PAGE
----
Meschke: A Porsche will always be a car that you will want and be able to drive yourself. Nevertheless, there are of course aspects of autonomous driving that are interesting for us: Traffic jam assistants or automated parking, for example. It’s attractive to be able to use the drive into the office during rush hour for my first virtual meeting. Or imagine you have dinner plans and are running late – and you can let the car park itself automatically. That’s really useful. In traffic jams and when it comes to parking, the functions of automated driving will soon be “must haves”.

Which functions will Porsche be offering beyond parking and traffic jam assistance?

There are different stages on the way to fully autonomous driving. Depending on the series, we will offer more or fewer functions. Regarding topics such as autonomous driving or connectivity, we have to present solutions that fit perfectly to our customers’ requirements.

When are you planning to roll out such topics?

In the new generations of the Panamera and the Cayenne, we have already consistently taken the next steps in the area of assistance systems. InnoDrive is an example of how we applicate the technical possibilities in the typical Porsche way. That is a step towards semi-autonomous driving. In order to get an overview of the traffic, the system essentially uses the radar sensors and the lane departure assistant for the lateral and longitudinal guidance in combination with highly precise 3D route data from the navigational system. A traffic assistance and parking assistance plus will be included in the Cayenne next year – with a certain delay depending on the market, of course. We will make a real leap with the Mission E at the end of the decade. The principle is this: There are hundreds of thousands of things that you can do with technology. For us, it is important to narrow down the options to the key areas for Porsche and concentrate on these.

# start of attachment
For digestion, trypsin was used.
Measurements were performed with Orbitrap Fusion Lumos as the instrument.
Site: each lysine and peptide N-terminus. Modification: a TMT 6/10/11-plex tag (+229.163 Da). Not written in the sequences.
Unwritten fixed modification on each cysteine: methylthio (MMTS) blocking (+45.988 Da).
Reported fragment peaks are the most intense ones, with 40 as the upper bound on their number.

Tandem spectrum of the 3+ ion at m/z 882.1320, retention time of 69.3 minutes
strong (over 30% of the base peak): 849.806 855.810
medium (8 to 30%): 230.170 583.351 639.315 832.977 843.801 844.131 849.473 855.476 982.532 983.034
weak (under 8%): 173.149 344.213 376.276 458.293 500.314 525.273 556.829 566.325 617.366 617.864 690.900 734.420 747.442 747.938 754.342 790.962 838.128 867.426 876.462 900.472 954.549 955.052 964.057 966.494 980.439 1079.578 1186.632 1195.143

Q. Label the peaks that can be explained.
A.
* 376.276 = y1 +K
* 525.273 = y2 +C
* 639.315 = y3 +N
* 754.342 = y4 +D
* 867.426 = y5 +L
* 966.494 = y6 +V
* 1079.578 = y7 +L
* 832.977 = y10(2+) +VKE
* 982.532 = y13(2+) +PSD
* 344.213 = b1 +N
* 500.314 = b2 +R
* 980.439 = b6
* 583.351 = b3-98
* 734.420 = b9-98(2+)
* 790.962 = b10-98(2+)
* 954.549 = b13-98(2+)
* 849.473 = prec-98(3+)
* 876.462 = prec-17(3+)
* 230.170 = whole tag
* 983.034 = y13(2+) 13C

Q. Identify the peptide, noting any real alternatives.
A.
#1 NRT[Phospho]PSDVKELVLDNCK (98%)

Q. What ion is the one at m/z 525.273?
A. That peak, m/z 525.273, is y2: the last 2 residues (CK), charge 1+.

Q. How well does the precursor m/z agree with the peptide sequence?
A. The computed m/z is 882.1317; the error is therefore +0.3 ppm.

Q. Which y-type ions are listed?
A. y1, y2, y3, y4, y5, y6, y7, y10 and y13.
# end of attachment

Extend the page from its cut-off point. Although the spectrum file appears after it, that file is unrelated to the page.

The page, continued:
Which solutions are relevant for a brand like Porsche?

We will increasingly offer functions “on demand”. That means that the costumer can buy new functions at any time if needed – including long after buying the car and, where applicable, only temporarily. Be it as a one-off for a fee, as a flat rate or as a subscription.

Which functions do you offer on demand?

For example, it would be possible to combine modules from the area of autonomous driving individually. Imagine that you could use a software update to download a few more PS over-the-air at short notice if you want to head to the racetrack on the weekend – or dynamic headlights if you are headed for a long night drive.

What are the effects on the return of investment?

We now have to invest heavily in development. These new services won’t just fall from the sky. Up to now, we have mostly invested in conventional vehicle development, now we are significantly strengthening the development of services. But what is also true is that we want to and we must make money with these new services. In order to do so, we predominantly need concepts for resource-pour growth in which we don’t always have to own all resources ourselves.